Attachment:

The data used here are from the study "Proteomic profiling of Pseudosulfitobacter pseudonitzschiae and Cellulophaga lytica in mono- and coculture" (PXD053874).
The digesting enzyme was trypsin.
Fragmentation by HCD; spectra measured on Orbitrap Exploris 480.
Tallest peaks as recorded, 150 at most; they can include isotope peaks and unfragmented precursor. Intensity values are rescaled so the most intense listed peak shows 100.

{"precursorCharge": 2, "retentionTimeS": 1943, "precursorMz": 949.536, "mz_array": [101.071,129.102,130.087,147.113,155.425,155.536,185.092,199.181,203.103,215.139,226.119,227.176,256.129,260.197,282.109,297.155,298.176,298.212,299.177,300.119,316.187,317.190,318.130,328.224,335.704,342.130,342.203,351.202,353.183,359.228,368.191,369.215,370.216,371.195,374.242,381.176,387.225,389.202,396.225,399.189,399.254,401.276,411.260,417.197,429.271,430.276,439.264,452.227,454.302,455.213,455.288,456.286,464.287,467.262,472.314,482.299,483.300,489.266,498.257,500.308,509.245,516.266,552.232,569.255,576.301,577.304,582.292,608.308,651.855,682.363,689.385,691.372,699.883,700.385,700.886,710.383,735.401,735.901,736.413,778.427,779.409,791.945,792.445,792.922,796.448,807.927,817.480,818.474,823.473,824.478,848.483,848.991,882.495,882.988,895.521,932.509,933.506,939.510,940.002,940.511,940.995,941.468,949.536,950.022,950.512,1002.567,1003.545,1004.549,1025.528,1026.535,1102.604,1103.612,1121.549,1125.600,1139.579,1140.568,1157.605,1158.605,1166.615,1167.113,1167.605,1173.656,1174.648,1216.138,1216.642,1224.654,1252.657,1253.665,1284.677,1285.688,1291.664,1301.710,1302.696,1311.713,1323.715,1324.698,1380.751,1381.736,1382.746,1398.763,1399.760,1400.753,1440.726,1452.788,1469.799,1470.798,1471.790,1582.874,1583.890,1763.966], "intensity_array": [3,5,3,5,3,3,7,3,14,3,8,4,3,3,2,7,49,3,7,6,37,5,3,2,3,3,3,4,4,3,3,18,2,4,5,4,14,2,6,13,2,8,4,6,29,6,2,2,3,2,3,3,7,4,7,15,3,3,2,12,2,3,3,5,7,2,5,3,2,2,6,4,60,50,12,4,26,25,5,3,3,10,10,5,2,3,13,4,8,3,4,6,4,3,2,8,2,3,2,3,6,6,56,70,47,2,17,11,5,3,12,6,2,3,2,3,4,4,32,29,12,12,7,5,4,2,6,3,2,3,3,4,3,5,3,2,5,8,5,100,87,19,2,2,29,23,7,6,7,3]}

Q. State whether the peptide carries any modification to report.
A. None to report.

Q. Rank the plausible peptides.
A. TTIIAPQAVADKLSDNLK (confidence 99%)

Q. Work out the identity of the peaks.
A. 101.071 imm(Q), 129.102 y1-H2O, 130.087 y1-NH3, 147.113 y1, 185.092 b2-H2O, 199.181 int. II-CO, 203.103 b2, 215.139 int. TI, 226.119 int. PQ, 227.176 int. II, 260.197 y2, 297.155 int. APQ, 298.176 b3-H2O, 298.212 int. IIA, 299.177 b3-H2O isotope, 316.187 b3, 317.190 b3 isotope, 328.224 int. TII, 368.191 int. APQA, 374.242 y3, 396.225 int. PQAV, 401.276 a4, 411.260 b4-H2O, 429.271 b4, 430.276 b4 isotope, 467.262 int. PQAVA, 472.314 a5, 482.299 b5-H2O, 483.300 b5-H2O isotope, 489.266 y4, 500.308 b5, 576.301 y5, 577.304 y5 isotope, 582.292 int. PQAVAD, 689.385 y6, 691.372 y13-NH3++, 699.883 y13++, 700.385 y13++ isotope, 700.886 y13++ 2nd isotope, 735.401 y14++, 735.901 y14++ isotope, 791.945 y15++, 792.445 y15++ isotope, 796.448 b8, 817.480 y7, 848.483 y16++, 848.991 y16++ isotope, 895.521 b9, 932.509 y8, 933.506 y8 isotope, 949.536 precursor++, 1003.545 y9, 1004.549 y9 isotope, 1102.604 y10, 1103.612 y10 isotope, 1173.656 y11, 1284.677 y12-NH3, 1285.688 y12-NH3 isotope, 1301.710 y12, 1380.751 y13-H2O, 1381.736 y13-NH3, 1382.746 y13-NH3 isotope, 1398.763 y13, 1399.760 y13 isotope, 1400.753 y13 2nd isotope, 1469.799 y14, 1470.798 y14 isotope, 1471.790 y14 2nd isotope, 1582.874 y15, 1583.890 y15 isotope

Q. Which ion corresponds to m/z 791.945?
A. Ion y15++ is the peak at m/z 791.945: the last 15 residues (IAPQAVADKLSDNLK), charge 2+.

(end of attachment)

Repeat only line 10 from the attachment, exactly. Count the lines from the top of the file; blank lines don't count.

Q. Work out the identity of the peaks.